Hi Malcolm. Everything there is to know is already in the story I’m afraid. Which? has advised consumers not to buy the products that failed Which? safety tests – a decision that isn’t taken lightly. That’s the extent of the outcome at this stage.

Thanks George. It seems to me that Which? should pursue this more vigorously. The vast majority of consumers will not see a Which? story – maybe more if it becomes a press release. The only way to stop dangerous products, in my view, is to penalise the sellers if the products make fake claims, have products withdrawn from sale to protect consumers, and raise the failures with the manufacturers.

I would like Which to investigate and campaign to change laws on neighbours who burn dangerous chemicals to save on energy costs. My local council took favour on polluting neighbours because their flue was deemed to be within current building regulations distance allowed. Yet, this neighbours smoke from his flue lingers across my forecourt throughout the night and into my closed bedroom window. I have had to put gaffa tape around my landing window because the toxic odour was seeping in while we sleep. We wake up coughing every morning. We cannot use our gardens or open house windows. This is ongoing day and night for 8 months of a year, every year. I’m getting nose bleeds, stomach pains and shortness of breath. How can the current laws be fair? This has to change. Please respond Which.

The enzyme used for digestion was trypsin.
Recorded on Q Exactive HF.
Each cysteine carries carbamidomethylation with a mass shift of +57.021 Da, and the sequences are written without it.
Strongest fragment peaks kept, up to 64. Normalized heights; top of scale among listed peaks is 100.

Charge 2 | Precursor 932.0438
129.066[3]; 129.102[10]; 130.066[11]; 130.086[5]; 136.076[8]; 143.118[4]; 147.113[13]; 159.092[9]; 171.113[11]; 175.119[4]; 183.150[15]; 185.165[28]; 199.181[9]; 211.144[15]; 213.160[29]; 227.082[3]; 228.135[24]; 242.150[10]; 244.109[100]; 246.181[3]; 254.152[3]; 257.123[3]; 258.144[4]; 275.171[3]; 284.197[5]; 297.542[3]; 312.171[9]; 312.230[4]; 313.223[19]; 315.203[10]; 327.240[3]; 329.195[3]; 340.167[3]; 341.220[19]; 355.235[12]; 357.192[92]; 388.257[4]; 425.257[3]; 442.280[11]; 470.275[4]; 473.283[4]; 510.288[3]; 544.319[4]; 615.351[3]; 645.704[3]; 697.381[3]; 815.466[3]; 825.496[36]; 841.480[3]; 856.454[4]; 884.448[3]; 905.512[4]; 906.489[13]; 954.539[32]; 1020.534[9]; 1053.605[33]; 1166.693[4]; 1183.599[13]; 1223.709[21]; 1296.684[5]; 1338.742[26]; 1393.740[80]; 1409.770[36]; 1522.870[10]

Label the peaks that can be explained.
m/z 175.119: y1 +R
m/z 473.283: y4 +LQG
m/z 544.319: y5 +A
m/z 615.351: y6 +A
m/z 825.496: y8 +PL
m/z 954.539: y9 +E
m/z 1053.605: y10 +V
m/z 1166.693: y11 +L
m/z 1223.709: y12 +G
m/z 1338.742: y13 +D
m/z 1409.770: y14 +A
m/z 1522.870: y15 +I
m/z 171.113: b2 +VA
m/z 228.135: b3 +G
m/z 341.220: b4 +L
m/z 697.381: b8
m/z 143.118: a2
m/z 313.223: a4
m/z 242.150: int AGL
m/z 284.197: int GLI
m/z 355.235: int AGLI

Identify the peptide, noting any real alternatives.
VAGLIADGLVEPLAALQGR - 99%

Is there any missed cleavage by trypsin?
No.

Have you discussed this with other neighbours, MissA? If they are affected too then perhaps they could report this to the council.